While acts of hate and bias must be condemned by the public, it is not the university’s role to police this type of speech. Because UMaine is a public institution, it must provide an equal platform for all kinds of speech on its campuses, regardless of content or bias.

An exhaustive list of the flaws within the UMaine’s speech-related policies can be found here.

University of Southern Maine

Use of Banners, Flyers and Posters

USM maintains that all flyers posted in residence halls on their campuses need to be stamped by the Student Life office. In addition, the flyers are not allowed to have “references to the use, sale, or consumption of alcohol, tobacco, marijuana, or illegal drugs.”

Information Resources

USM’s policy on information resources states that inappropriate use of the system can include “intentionally and unnecessarily exposing others to material they may find personally unsuitable.”

An exhaustive list of the flaws within the USM’s speech-related policies can be found here.

University of Maine at Fort Kent

Solicitation Policy

On-campus organizations at UMFK are prohibited from advertising posters that have hate speech or speech that incites hate or violence. Off-campus organizations or individuals who “have a history of hate speech, violence, suppression or discrimination against any individual or group will be prohibited from utilizing campus facilities.”


According to another policy, all signs, notices and posters are required to be approved by the Student Affairs Office and can only be placed on bulletin boards on campus. Any posters that do not follow the university’s policies are removed by Student Affairs personnel. In addition, “certain activities may not be advertised on campus.”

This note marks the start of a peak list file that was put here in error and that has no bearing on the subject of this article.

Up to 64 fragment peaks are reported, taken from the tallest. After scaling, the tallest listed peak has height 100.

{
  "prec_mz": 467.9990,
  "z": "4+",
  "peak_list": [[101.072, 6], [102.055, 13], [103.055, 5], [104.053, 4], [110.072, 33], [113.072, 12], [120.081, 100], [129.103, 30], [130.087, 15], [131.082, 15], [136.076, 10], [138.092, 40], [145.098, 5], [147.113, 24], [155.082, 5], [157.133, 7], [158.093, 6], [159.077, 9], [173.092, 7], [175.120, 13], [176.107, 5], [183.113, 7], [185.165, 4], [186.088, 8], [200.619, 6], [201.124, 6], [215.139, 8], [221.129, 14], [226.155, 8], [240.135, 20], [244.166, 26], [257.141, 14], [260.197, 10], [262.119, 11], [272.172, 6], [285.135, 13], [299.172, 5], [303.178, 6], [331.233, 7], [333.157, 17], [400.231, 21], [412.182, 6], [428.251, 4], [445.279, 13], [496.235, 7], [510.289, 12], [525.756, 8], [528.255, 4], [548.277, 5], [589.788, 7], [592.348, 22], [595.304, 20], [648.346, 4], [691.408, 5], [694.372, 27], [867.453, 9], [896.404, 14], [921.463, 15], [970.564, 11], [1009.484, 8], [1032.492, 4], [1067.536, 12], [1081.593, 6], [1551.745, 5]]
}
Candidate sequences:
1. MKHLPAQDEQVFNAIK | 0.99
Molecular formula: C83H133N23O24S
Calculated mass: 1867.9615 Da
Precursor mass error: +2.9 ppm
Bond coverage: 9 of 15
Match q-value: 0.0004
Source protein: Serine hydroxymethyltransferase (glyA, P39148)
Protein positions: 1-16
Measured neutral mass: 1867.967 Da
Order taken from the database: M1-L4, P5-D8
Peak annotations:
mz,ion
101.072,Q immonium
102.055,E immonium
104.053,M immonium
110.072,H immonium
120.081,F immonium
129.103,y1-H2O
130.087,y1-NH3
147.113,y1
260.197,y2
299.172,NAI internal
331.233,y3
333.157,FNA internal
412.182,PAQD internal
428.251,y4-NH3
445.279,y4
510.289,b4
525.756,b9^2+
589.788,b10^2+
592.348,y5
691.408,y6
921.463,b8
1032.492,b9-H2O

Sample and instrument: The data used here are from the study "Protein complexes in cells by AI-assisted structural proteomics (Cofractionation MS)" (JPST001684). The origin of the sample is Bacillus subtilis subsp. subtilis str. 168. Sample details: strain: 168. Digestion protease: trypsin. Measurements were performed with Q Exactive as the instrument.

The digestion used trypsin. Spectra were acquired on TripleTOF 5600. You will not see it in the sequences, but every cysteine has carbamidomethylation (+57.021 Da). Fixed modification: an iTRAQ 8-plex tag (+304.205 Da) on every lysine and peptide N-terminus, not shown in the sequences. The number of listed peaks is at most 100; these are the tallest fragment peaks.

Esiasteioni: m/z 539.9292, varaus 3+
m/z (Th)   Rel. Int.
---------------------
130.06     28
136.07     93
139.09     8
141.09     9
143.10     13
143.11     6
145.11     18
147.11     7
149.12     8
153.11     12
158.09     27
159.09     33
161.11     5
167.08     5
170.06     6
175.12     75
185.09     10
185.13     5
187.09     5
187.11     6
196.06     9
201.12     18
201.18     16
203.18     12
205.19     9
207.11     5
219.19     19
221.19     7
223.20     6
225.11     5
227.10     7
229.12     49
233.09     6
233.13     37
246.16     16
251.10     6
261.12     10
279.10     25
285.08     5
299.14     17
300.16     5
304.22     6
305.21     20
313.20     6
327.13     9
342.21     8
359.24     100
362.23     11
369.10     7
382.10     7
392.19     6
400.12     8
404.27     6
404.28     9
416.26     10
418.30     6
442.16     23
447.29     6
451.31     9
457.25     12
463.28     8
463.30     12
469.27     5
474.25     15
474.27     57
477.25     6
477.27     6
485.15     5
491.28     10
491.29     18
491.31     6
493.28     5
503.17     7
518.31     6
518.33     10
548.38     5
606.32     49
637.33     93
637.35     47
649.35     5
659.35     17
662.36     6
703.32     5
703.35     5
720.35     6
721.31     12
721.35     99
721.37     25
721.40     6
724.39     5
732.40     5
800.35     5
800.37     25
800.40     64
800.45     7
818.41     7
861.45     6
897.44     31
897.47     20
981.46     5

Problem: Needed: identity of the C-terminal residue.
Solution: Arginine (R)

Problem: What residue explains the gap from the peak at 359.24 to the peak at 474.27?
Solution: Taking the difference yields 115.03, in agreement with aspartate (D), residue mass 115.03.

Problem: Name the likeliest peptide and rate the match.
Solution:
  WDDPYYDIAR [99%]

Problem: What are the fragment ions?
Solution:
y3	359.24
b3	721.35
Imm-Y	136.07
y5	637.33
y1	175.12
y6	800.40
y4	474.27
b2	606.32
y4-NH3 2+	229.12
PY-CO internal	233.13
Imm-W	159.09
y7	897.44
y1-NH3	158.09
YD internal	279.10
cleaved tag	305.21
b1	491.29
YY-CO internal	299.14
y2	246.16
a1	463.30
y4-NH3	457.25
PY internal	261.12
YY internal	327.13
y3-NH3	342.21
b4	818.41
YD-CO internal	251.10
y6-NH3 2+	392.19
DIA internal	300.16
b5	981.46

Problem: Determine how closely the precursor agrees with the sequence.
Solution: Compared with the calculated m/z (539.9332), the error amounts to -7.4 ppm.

An exhaustive list of the flaws within UMFK’s speech-related policies can be found here.

University of Maine at Presque Isle

Free Speech and Assembly Policy

The Free Speech and Assembly policy at UMPI allows the campus to regulate speech. The policy allows the school to create designated areas for students to conduct expressive activities “under certain circumstances.” In addition, a permit from the Coordinator of Safety and Security may be required to engage in expressive activities. Further, the request to use an outdoor area of campus must be made at least three days in advance.

An exhaustive list of the flaws within UMFK’s speech-related policies can be found here.

The Solution

To foster an educational environment most conducive to free expression, student groups, including student government organizations, should take action to push school administrators to revise these policies. This can include hosting free speech-focused events on campus or advancing a resolution within student government that calls on these schools to patch the holes within their student conduct codes that have been exposed by FIRE. Individuals associated with UMaine, USM, UMFK and UMPI can also visit FIRE’s website to take action.